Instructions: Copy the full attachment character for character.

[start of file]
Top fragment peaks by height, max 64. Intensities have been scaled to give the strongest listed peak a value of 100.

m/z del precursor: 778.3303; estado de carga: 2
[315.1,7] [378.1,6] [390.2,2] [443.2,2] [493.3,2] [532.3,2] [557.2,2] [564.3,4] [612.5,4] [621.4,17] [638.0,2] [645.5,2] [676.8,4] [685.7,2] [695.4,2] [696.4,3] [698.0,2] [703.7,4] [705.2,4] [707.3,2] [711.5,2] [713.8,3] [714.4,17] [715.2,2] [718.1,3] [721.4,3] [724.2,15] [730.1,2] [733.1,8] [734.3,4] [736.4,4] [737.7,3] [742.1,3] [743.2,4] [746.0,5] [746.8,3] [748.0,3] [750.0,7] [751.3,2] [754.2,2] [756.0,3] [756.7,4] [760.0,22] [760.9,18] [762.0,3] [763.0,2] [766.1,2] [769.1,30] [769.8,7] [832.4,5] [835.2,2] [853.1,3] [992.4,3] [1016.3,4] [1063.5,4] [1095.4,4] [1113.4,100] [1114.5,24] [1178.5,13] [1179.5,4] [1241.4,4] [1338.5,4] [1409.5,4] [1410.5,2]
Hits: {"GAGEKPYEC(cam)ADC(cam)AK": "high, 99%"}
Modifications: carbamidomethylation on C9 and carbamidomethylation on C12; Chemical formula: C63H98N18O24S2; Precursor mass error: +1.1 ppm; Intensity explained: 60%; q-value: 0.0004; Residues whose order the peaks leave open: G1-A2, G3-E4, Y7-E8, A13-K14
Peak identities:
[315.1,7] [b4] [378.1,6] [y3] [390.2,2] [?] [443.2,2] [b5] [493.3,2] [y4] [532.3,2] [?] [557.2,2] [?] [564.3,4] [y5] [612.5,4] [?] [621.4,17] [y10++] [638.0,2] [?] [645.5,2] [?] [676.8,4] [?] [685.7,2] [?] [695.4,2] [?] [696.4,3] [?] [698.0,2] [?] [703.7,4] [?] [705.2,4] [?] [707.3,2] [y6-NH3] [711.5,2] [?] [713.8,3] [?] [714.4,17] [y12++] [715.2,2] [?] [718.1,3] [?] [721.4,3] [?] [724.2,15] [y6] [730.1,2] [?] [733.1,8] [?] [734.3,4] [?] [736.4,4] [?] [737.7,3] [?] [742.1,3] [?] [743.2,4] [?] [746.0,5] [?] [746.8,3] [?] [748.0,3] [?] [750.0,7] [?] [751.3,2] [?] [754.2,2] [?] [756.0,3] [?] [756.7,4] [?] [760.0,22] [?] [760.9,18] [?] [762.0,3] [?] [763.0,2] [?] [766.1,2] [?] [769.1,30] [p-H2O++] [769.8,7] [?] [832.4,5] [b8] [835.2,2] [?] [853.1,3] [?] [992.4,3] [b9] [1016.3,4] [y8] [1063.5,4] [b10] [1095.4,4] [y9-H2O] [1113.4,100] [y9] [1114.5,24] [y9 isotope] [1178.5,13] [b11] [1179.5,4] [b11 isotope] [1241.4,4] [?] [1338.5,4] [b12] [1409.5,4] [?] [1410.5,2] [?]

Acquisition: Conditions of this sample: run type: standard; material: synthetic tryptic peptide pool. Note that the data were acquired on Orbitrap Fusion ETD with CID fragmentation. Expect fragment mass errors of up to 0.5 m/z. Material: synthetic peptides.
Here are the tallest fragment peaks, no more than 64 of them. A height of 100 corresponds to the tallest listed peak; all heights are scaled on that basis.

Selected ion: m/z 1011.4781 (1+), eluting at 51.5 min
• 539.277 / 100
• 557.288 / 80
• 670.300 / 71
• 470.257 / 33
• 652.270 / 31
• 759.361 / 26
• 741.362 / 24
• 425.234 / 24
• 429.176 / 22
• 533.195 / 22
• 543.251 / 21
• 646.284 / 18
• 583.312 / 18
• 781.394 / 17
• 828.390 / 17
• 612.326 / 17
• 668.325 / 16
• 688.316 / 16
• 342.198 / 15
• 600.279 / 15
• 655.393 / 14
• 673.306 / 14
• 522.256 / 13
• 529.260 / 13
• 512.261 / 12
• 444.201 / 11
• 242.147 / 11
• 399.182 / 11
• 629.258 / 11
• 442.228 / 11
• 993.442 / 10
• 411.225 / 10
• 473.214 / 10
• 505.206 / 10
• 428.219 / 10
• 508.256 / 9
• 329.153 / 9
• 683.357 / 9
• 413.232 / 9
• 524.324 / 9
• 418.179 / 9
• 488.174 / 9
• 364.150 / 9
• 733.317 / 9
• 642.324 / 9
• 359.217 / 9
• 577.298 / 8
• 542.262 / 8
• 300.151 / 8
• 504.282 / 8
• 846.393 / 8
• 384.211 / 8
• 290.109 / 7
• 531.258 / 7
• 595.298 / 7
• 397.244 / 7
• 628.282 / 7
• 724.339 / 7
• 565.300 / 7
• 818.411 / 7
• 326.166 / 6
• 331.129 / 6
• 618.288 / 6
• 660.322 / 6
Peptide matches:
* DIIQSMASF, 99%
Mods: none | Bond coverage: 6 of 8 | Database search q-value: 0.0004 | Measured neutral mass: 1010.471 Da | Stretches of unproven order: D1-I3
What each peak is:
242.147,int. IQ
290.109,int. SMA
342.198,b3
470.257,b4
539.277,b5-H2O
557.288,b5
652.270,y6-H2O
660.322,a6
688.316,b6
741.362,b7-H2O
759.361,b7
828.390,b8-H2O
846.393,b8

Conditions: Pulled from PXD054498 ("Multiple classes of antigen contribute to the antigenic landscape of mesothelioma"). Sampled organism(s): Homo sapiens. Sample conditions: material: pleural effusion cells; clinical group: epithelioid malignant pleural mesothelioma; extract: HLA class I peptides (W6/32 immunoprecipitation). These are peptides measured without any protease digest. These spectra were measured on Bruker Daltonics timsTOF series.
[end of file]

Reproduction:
Top fragment peaks by height, max 64. Intensities have been scaled to give the strongest listed peak a value of 100.

m/z del precursor: 778.3303; estado de carga: 2
[315.1,7] [378.1,6] [390.2,2] [443.2,2] [493.3,2] [532.3,2] [557.2,2] [564.3,4] [612.5,4] [621.4,17] [638.0,2] [645.5,2] [676.8,4] [685.7,2] [695.4,2] [696.4,3] [698.0,2] [703.7,4] [705.2,4] [707.3,2] [711.5,2] [713.8,3] [714.4,17] [715.2,2] [718.1,3] [721.4,3] [724.2,15] [730.1,2] [733.1,8] [734.3,4] [736.4,4] [737.7,3] [742.1,3] [743.2,4] [746.0,5] [746.8,3] [748.0,3] [750.0,7] [751.3,2] [754.2,2] [756.0,3] [756.7,4] [760.0,22] [760.9,18] [762.0,3] [763.0,2] [766.1,2] [769.1,30] [769.8,7] [832.4,5] [835.2,2] [853.1,3] [992.4,3] [1016.3,4] [1063.5,4] [1095.4,4] [1113.4,100] [1114.5,24] [1178.5,13] [1179.5,4] [1241.4,4] [1338.5,4] [1409.5,4] [1410.5,2]
Hits: {"GAGEKPYEC(cam)ADC(cam)AK": "high, 99%"}
Modifications: carbamidomethylation on C9 and carbamidomethylation on C12; Chemical formula: C63H98N18O24S2; Precursor mass error: +1.1 ppm; Intensity explained: 60%; q-value: 0.0004; Residues whose order the peaks leave open: G1-A2, G3-E4, Y7-E8, A13-K14
Peak identities:
[315.1,7] [b4] [378.1,6] [y3] [390.2,2] [?] [443.2,2] [b5] [493.3,2] [y4] [532.3,2] [?] [557.2,2] [?] [564.3,4] [y5] [612.5,4] [?] [621.4,17] [y10++] [638.0,2] [?] [645.5,2] [?] [676.8,4] [?] [685.7,2] [?] [695.4,2] [?] [696.4,3] [?] [698.0,2] [?] [703.7,4] [?] [705.2,4] [?] [707.3,2] [y6-NH3] [711.5,2] [?] [713.8,3] [?] [714.4,17] [y12++] [715.2,2] [?] [718.1,3] [?] [721.4,3] [?] [724.2,15] [y6] [730.1,2] [?] [733.1,8] [?] [734.3,4] [?] [736.4,4] [?] [737.7,3] [?] [742.1,3] [?] [743.2,4] [?] [746.0,5] [?] [746.8,3] [?] [748.0,3] [?] [750.0,7] [?] [751.3,2] [?] [754.2,2] [?] [756.0,3] [?] [756.7,4] [?] [760.0,22] [?] [760.9,18] [?] [762.0,3] [?] [763.0,2] [?] [766.1,2] [?] [769.1,30] [p-H2O++] [769.8,7] [?] [832.4,5] [b8] [835.2,2] [?] [853.1,3] [?] [992.4,3] [b9] [1016.3,4] [y8] [1063.5,4] [b10] [1095.4,4] [y9-H2O] [1113.4,100] [y9] [1114.5,24] [y9 isotope] [1178.5,13] [b11] [1179.5,4] [b11 isotope] [1241.4,4] [?] [1338.5,4] [b12] [1409.5,4] [?] [1410.5,2] [?]

Acquisition: Conditions of this sample: run type: standard; material: synthetic tryptic peptide pool. Note that the data were acquired on Orbitrap Fusion ETD with CID fragmentation. Expect fragment mass errors of up to 0.5 m/z. Material: synthetic peptides.
Here are the tallest fragment peaks, no more than 64 of them. A height of 100 corresponds to the tallest listed peak; all heights are scaled on that basis.

Selected ion: m/z 1011.4781 (1+), eluting at 51.5 min
• 539.277 / 100
• 557.288 / 80
• 670.300 / 71
• 470.257 / 33
• 652.270 / 31
• 759.361 / 26
• 741.362 / 24
• 425.234 / 24
• 429.176 / 22
• 533.195 / 22
• 543.251 / 21
• 646.284 / 18
• 583.312 / 18
• 781.394 / 17
• 828.390 / 17
• 612.326 / 17
• 668.325 / 16
• 688.316 / 16
• 342.198 / 15
• 600.279 / 15
• 655.393 / 14
• 673.306 / 14
• 522.256 / 13
• 529.260 / 13
• 512.261 / 12
• 444.201 / 11
• 242.147 / 11
• 399.182 / 11
• 629.258 / 11
• 442.228 / 11
• 993.442 / 10
• 411.225 / 10
• 473.214 / 10
• 505.206 / 10
• 428.219 / 10
• 508.256 / 9
• 329.153 / 9
• 683.357 / 9
• 413.232 / 9
• 524.324 / 9
• 418.179 / 9
• 488.174 / 9
• 364.150 / 9
• 733.317 / 9
• 642.324 / 9
• 359.217 / 9
• 577.298 / 8
• 542.262 / 8
• 300.151 / 8
• 504.282 / 8
• 846.393 / 8
• 384.211 / 8
• 290.109 / 7
• 531.258 / 7
• 595.298 / 7
• 397.244 / 7
• 628.282 / 7
• 724.339 / 7
• 565.300 / 7
• 818.411 / 7
• 326.166 / 6
• 331.129 / 6
• 618.288 / 6
• 660.322 / 6
Peptide matches:
* DIIQSMASF, 99%
Mods: none | Bond coverage: 6 of 8 | Database search q-value: 0.0004 | Measured neutral mass: 1010.471 Da | Stretches of unproven order: D1-I3
What each peak is:
242.147,int. IQ
290.109,int. SMA
342.198,b3
470.257,b4
539.277,b5-H2O
557.288,b5
652.270,y6-H2O
660.322,a6
688.316,b6
741.362,b7-H2O
759.361,b7
828.390,b8-H2O
846.393,b8

Conditions: Pulled from PXD054498 ("Multiple classes of antigen contribute to the antigenic landscape of mesothelioma"). Sampled organism(s): Homo sapiens. Sample conditions: material: pleural effusion cells; clinical group: epithelioid malignant pleural mesothelioma; extract: HLA class I peptides (W6/32 immunoprecipitation). These are peptides measured without any protease digest. These spectra were measured on Bruker Daltonics timsTOF series.